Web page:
Where else does IHG Rewards have issues?

As I was writing this article, I was struck by the changes that had taken place since we last covered this topic in 2019:

  • ending of PointBreaks discounted redemptions
  • closure of the two UK credit cards
  • the removal of generous bonus point promotions
  • the move to revenue based redemptions
  • the failure to keep up with Hilton and Marriott in offering ‘experiences’ rewards
  • letting luxury travel agents offer clients free breakfast, lounge access, late check-out and upgrades whilst still not offering it to elite members

I am struggling to think of any aspect, at all, of IHG Rewards which beats its core competitors.

The benefits of Spire Elite are now totally out of kilter with the difficulty in obtaining it. Free breakfast should be a minimum. The potential for suite upgrades would be welcome, as would the opportunity to use additional points for club rooms or suites.  I am very keen on Marriott’s approach of offering better rooms on points at the time of booking for a small additional cash payment.

InterContinental has its own loyalty programme, Ambassador, which I wrote about here. This means that this brand tends to put a low value on IHG Rewards status.

Like Hilton and Marriott, the oldest brand in the chain – Holiday Inn – tends to have the oldest and dirtiest properties. There are some impressive new builds knocking around across all of the IHG brands though – you only need to look at the four new Heathrow hotels opened in the last few years (Crowne Plaza T4, Holiday Inn Express T4, Holiday Inn Bath Road, Staybridge Suites Bath Road) to see that.

IHG Rewards withdrew from Amex Membership Rewards a few years ago. This means it is harder to obtain IHG points without staying. You can, if necessary, transfer Amex points to Virgin Flying Club and then on to IHG but the 1:1 ratio is not great and these points no longer count for status.

The ending of PointBreaks killed off the best hotel loyalty scheme redemption promotion.  Before it was axed, you would see 150 properties offered for just 5,000 to 15,000 points per night every three months.  If you could plan a trip around them, you got a great deal. No longer.

IHG is lagging badly behind Hilton and Marriott in offering ‘experiences’ rewards. It would take them five years to put together a scheme which could compete with Marriott Moments and which could give the programme some buzz.

Finally, it is worth noting that most customer service queries are dealt with via a contact centre in the Philippines. This can make it very difficult at times to get a sensible response to any semi-complex issue.

Let’s not forget the positive things about IHG Rewards

IHG Rewards retains some strong points due to the strength of its network.  InterContinental generally has good properties in the major ‘gateway’ cities.  The additions of Regent Hotels, Six Senses and Mr & Mrs Smith increase your options further. The Kimpton roll-out in Europe is finally gathering steam.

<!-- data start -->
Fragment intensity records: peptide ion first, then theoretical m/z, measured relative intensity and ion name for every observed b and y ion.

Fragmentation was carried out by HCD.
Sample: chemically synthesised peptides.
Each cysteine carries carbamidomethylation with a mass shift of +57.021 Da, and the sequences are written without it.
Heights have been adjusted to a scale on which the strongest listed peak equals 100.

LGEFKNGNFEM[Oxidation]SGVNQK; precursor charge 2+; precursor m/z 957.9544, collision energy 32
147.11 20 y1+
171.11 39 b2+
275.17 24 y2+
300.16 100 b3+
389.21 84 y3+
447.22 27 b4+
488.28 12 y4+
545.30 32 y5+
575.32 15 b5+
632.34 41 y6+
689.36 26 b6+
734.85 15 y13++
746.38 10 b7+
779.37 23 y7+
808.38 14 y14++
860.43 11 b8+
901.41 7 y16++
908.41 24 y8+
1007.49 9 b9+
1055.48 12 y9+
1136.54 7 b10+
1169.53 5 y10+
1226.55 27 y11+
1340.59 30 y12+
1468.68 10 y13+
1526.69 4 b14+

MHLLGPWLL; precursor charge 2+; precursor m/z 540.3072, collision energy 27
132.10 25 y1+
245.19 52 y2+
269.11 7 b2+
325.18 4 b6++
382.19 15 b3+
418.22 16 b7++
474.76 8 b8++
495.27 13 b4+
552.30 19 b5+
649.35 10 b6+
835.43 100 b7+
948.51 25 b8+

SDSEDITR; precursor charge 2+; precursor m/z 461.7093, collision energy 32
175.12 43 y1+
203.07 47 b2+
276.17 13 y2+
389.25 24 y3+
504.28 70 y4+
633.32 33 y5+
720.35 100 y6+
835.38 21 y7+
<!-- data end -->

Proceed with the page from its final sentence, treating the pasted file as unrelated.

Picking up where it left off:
My last hotel stay before covid was InterContinental Porto. This is an example of what the brand does best – an expensive conversion of a historic city centre building into a luxury hotel which works for both business and leisure. We have seen the same pattern in Bordeaux, Lyon, Marseille etc in recent years. That said, losing the long-promised InterContinental Venice property to Radisson shows that all is not necessary well.

In the UK, Hotel Indigo is carving out a good position as your best option in 2nd and 3rd tier cities. If you are in, say, Durham and want a modern and reliable four star hotel with a bit of style, the Indigo will usually be your best bet. I was at the new Hotel Indigo Bath last week and it was very impressive.

The hotels often have a lot going for them. It’s just a shame that IHG Rewards is now off the pace in virtually every way. It even fails on the simplest task of all – you no longer know what a reward night will cost when you come to redeem it, so you can’t make any firm plans to earn the points you need.

IHG One Rewards update – August 2022:

Get bonus points: IHG One Rewards is offering bonus base points on all cash stays between 18th May and 31st August.  You earn double points on your 2nd to 5th nights, triple points on your 6th to 14th nights and quadruple base points from your 15th night. Our full article is here. Click here to register.

New to IHG One Rewards?  Read our overview of IHG One Rewards here and our article on points expiry rules here. Our article on ‘What are IHG One Rewards points worth?’ is here.

Buy points: If you need additional IHG One Rewards points, you can buy them here.

Want to earn more hotel points?  Click here to see our complete list of promotions from IHG and the other major hotel chains or use the ‘Hotel Offers’ link in the menu bar at the top of the page.

Comments (49)

This article is closed to new comments. Feel free to ask your question in the HfP forums.

  • Nick says: